SOUTH YANKTON, Neb. — Children have a way of getting their parents to look at the world through a different set of eyes.
Tim Steiner, 45, experienced that first-hand when he decided to purchase Riverside Auto Body & Auto Sales, Inc., in South Yankton, Neb., from Joe Schieffer earlier this year. Steiner's three daughters are focused on being environmentally-friendly, and it was with their encouragement that their father decided to install a "green" paint finishing system.
"I have to give my middle daughter, Amanda, all the credit, because she's the one who really got me thinking about it," he said. "When I started to research it, it made sense — especially seeing how long the car companies have been using (waterborne paint systems). With the newer cars … we were always struggling to get a paint match. We found out why — because they're all sprayed with the water-based paint, and we didn't have it, nor does anyone else around here."
After making some changes to his paint booths and filter system, Steiner switched to PPG's Envirobase High Performance waterborne paint system last week instead of a conventional solvent-based system.
According to Joe Bruntz, a sales manager with Auto Body Specialties, which distributes PPG products, Riverside Auto Body is the only shop in the Yankton area that uses the waterborne paint system. He was at Riverside Auto Body this week to assist Steiner and his employees with questions about the new system.
Bruntz said the PPG product results in up to 80 percent less volatile organic compounds being released into the air and contributing to the creation of smog. The paint doesn't carry the severe odor of traditional paints, he added.
"What's also nice about this is, it never settles," Bruntz said, noting that 30 minutes of stirring daily is recommended for solvent-based paints. "You shake (the PPG paint) a little bit and go ahead and mix it."
In the future, Bruntz said shops may not have any choice when it comes to reducing the amount of volatile organic compounds they release. Legislation has been passed in California and elsewhere mandating the use of low-volatile organic compound products.
"What's happening out there will eventually reach into the Heartland, and there will be requirements that you'll have to use something that is a low-VOC product," Bruntz stated. "Aside from the advantages to the shop itself, legislation may dictate that you have to do it."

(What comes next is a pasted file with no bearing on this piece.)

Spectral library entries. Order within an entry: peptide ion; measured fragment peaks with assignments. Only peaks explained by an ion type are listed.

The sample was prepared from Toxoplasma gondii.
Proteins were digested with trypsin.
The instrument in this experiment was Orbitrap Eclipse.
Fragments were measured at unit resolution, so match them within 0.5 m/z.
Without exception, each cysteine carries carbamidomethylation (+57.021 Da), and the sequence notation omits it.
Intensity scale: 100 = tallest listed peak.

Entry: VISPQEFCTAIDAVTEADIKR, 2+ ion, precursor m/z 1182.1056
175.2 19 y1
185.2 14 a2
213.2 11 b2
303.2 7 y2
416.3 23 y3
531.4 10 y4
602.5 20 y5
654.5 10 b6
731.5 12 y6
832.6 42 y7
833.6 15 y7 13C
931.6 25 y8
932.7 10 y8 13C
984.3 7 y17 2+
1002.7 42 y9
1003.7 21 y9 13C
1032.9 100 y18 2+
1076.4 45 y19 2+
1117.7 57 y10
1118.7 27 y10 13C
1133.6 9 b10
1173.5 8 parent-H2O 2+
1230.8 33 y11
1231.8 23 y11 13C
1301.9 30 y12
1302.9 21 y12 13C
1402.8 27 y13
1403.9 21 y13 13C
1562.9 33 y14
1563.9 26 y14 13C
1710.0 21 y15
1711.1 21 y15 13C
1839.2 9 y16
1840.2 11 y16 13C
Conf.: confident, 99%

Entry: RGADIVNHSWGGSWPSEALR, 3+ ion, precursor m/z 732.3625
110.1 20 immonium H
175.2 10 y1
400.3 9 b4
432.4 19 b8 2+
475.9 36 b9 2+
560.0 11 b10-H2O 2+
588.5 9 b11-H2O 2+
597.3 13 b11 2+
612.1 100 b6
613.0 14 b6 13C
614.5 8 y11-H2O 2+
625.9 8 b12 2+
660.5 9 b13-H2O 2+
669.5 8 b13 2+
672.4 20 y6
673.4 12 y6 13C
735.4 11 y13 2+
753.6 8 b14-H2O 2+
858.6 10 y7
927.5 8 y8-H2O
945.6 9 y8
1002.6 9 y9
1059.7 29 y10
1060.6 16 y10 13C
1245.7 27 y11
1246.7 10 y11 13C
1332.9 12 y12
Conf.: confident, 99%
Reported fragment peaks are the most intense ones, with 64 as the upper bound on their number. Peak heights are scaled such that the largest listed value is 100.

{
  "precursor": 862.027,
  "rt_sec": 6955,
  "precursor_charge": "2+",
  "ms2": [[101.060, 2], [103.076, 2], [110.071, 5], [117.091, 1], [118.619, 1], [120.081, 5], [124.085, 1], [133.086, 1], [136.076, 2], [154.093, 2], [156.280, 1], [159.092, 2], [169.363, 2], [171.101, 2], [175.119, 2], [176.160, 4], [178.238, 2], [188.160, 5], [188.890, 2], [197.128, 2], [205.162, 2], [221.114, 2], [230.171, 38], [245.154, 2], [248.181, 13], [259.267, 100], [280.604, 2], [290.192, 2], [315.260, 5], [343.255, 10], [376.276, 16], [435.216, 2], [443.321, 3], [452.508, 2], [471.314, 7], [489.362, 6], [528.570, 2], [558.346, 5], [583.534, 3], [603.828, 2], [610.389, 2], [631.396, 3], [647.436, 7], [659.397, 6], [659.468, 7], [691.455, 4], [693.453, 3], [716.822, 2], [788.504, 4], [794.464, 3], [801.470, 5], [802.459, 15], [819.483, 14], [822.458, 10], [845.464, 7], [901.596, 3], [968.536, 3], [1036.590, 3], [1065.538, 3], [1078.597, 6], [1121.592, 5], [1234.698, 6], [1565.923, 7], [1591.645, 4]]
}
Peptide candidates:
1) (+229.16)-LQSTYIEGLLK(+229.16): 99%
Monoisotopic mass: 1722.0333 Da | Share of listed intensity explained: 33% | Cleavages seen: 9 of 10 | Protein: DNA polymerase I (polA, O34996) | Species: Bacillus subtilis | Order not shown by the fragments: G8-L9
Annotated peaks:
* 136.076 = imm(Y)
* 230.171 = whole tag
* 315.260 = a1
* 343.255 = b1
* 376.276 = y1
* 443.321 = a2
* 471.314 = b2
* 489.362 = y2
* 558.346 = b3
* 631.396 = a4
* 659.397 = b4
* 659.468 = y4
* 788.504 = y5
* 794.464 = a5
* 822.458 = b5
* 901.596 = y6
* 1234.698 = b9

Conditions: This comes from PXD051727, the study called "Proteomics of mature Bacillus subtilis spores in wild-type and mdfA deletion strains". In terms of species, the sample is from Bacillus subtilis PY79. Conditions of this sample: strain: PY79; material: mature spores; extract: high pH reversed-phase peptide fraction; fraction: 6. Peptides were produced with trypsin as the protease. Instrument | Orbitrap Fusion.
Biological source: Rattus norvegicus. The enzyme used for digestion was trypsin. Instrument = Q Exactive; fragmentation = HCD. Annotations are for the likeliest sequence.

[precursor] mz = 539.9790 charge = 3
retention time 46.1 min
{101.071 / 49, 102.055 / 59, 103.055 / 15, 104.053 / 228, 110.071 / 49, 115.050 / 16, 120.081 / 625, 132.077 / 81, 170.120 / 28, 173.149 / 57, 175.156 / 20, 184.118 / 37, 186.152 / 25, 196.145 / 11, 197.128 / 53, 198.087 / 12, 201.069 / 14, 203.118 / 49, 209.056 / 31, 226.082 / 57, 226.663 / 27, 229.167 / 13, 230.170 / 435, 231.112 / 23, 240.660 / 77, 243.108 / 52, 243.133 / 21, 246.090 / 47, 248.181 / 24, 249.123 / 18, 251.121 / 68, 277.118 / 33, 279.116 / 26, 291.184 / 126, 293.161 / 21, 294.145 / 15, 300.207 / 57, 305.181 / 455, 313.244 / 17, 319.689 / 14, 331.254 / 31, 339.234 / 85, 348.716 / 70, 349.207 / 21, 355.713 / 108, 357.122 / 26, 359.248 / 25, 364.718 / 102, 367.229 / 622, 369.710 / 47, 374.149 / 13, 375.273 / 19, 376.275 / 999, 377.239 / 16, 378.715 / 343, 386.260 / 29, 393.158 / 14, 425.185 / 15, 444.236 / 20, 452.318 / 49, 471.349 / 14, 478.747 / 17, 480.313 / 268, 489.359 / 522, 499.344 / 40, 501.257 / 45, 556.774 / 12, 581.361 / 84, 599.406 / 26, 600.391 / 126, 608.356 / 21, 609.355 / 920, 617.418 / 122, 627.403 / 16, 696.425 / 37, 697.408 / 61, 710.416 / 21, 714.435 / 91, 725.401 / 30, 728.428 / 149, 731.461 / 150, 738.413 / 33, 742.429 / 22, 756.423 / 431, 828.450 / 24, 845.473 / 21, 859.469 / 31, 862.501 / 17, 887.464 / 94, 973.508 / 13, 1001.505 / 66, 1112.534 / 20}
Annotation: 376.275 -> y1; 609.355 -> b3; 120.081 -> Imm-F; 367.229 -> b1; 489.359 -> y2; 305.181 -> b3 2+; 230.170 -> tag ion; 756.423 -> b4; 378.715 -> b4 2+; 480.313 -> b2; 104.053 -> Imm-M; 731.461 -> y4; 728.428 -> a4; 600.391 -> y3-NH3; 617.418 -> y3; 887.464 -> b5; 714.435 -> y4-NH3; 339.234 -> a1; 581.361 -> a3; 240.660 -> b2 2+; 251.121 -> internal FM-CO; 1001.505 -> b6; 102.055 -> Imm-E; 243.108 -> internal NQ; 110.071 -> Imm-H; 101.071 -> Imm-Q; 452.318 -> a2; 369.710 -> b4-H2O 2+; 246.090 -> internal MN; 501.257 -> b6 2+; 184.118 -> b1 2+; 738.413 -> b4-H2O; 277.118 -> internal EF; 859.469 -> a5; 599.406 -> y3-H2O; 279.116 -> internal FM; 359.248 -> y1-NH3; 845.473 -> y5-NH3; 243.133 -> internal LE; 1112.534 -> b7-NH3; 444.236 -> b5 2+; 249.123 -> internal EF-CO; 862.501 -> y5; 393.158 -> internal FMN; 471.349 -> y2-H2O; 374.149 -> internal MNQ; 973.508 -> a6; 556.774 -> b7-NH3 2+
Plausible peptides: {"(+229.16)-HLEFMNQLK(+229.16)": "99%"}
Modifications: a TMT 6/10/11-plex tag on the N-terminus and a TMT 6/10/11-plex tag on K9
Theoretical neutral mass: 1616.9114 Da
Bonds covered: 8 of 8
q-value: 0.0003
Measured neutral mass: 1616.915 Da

Steiner admitted the green system will cost him more in the short term.
"We did get some pretty decent backing from (Auto Body Specialties), but most of it was an expense to me in the form of work on the paint booths and changing the filters," he said. "I was lucky that our paint booths were modern and good enough to make the change. With just a little bit of tweaking here and there, we were more than where we needed to be."
The paint itself is more expensive than traditional paints, Steiner added. However, he said it will save the shop time because it doesn't take as long to prepare or clean up, and it is much easier to get a paint match on the first try. Using solvent-based paints, Steiner said it is rare to get the right color match with the first attempt.
"I figure it's going to more than pay for itself because it's a quicker product to use," he said.
And the quality of the paint job is also better, according to Steiner.
"It made a believer out of me," he said. "The first couple jobs we did, it was like nothing I had ever used before. You can do a way better job."
For a decade, Steiner and his brother, Joe, jointly operated Steiner's Locker Service in Yankton after their parents got out of the business. Eventually, Steiner said he decided to go his own direction.
He had always enjoyed working on vehicles and spent much of his free time in his shop.
"(Auto body work was) what I always went back to, no matter what it was that I did," Steiner said. "When the opportunity to buy Riverside Auto Body came up, it seemed like it made the most sense. It's got a real good reputation, good standing with the insurance companies and it's been a good fit. It's a big adventure, and it should be well worth the battle."
And while Steiner said his daughter encouraged him to pursue a greener workplace, her influence over him does have its limits. She's been a vegetarian for more than a year, but this former meat locker owner does not have any plans to follow her lead.
"That won't happen," he said, before adding, "although my three girls have really cut down on the amount of meat consumed in our house."